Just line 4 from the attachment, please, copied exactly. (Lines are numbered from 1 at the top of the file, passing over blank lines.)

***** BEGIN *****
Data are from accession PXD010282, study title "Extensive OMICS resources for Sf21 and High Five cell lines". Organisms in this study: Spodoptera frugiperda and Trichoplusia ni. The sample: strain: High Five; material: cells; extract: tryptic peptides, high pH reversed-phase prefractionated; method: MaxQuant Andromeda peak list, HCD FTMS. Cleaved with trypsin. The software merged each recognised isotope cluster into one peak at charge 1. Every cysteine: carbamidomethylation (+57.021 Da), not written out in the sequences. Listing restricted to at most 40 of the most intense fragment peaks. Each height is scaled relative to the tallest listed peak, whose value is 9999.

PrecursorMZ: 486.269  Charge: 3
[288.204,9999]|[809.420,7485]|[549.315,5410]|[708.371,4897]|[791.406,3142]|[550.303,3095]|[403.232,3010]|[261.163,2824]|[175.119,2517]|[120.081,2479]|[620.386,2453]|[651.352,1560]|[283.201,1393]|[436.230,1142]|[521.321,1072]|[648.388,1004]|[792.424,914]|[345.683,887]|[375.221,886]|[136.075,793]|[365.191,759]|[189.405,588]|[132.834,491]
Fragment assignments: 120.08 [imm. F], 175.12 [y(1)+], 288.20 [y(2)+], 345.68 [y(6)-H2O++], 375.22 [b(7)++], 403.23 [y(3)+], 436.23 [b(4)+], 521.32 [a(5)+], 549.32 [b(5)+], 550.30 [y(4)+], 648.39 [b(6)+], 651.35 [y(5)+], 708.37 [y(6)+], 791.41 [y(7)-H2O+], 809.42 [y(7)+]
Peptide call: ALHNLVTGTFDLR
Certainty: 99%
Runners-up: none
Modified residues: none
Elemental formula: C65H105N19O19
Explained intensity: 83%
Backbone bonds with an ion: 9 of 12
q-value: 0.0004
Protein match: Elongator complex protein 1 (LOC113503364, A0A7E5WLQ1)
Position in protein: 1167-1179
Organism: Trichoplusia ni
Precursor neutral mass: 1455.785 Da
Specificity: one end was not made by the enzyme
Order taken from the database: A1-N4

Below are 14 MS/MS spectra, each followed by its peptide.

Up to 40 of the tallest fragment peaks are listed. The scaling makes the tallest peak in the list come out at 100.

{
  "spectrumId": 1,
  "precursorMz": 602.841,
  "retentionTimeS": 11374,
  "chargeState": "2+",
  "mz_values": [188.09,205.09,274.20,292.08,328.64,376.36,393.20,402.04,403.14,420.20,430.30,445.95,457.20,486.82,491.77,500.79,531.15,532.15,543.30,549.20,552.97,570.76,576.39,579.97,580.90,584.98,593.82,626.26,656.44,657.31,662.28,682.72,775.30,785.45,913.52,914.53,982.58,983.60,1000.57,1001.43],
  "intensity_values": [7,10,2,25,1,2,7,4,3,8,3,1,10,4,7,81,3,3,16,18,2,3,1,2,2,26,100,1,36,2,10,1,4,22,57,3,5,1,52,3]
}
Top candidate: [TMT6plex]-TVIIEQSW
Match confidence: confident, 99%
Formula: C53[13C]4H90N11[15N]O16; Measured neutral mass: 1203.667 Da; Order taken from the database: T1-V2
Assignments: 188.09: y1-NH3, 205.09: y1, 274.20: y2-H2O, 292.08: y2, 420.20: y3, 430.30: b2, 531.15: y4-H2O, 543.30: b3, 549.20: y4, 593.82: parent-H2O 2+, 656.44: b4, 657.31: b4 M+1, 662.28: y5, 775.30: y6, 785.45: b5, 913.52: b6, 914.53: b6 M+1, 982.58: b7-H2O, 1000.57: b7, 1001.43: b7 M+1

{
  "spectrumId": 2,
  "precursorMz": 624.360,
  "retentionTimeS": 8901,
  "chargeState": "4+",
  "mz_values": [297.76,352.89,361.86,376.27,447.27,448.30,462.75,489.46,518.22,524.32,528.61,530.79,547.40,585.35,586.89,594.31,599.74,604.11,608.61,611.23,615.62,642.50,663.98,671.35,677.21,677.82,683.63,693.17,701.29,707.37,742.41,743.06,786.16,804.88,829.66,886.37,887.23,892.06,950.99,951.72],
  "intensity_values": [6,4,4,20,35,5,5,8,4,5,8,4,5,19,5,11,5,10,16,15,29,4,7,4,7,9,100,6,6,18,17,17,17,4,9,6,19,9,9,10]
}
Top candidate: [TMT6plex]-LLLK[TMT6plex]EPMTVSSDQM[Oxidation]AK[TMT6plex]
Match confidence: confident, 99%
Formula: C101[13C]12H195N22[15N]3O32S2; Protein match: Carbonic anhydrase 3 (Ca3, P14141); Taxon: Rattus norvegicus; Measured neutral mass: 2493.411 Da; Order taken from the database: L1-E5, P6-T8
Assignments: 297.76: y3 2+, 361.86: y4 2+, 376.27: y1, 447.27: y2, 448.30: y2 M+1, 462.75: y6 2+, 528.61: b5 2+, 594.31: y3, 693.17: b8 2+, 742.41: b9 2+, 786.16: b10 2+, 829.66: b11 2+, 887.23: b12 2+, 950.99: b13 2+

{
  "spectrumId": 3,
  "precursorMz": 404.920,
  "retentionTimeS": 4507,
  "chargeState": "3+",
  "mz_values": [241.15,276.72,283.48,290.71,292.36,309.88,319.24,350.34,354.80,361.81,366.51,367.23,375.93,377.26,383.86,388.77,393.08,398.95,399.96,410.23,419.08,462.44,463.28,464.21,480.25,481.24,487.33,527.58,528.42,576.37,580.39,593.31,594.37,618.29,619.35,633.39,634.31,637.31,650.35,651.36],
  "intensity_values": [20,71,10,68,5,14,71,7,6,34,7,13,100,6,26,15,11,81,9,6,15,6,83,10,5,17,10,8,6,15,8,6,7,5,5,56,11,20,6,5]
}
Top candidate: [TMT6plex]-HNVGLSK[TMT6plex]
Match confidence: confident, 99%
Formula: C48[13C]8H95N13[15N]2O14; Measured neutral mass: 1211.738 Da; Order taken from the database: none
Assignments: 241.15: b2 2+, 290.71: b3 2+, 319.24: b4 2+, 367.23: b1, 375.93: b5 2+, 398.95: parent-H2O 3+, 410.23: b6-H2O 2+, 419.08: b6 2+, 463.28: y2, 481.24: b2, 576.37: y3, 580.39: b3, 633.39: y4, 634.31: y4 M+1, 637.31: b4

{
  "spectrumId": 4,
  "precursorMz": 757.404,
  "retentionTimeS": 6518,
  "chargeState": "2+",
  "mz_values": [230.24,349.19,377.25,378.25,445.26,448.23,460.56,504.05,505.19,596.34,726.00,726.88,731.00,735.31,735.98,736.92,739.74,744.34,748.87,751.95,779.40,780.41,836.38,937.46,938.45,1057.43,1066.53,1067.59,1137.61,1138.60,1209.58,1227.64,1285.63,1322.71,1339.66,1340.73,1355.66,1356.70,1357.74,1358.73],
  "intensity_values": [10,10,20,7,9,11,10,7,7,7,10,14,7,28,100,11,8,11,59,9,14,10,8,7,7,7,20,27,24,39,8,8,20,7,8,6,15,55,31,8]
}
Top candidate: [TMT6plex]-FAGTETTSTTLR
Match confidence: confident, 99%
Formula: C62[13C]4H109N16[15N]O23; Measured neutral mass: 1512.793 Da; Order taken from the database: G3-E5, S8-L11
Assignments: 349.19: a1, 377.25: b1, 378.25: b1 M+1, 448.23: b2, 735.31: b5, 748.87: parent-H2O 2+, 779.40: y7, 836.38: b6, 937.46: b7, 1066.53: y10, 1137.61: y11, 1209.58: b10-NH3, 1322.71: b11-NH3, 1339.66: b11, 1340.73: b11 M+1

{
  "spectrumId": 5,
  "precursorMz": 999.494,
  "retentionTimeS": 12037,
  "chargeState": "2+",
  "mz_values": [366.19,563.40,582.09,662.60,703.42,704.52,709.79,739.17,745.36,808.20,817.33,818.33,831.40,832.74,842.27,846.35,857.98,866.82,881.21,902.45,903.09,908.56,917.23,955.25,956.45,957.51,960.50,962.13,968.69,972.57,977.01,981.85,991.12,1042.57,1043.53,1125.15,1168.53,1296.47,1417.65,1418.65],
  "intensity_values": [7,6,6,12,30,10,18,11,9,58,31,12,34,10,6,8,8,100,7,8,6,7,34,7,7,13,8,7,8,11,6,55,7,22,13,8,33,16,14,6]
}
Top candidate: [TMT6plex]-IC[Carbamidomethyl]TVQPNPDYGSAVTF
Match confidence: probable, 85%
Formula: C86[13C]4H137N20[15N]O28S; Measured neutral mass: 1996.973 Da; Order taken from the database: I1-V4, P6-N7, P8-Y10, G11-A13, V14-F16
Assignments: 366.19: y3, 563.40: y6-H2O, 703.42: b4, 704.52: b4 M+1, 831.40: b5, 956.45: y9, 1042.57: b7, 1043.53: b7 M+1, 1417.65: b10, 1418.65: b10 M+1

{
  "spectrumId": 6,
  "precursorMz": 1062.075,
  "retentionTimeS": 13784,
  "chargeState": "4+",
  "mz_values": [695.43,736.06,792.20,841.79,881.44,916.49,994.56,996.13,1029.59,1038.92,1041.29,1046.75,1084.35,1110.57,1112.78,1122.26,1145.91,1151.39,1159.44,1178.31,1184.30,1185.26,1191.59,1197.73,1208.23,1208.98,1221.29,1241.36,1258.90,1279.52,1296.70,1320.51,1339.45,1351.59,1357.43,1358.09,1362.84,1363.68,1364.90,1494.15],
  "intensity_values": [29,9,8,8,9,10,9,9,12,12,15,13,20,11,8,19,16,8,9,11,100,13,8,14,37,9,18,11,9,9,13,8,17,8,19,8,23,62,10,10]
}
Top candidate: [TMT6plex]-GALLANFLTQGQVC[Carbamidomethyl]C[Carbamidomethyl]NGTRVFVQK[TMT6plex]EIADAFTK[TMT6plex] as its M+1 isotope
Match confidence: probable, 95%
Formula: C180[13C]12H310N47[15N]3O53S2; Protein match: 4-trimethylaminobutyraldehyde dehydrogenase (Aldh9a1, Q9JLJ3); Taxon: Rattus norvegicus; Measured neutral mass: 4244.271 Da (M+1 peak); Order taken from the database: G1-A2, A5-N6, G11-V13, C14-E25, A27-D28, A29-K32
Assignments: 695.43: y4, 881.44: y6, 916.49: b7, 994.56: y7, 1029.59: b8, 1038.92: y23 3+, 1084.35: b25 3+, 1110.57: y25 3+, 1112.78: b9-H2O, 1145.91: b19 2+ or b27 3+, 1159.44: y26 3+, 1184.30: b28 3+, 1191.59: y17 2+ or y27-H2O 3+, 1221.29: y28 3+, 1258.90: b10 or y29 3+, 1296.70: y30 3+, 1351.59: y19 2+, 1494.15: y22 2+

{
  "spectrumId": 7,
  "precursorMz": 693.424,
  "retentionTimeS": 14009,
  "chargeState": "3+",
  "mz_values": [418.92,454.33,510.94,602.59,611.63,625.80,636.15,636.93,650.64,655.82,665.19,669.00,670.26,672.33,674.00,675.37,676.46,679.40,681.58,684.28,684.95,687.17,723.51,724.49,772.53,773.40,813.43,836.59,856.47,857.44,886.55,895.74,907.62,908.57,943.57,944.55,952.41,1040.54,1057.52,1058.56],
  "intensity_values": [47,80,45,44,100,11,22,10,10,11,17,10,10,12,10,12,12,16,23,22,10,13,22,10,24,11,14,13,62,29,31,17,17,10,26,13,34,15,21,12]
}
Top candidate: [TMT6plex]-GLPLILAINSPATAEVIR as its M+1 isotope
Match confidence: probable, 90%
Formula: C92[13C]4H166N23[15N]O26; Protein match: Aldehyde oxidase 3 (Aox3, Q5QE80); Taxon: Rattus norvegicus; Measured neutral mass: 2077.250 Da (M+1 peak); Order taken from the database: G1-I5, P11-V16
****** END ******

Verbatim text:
Fragment assignments: 120.08 [imm. F], 175.12 [y(1)+], 288.20 [y(2)+], 345.68 [y(6)-H2O++], 375.22 [b(7)++], 403.23 [y(3)+], 436.23 [b(4)+], 521.32 [a(5)+], 549.32 [b(5)+], 550.30 [y(4)+], 648.39 [b(6)+], 651.35 [y(5)+], 708.37 [y(6)+], 791.41 [y(7)-H2O+], 809.42 [y(7)+]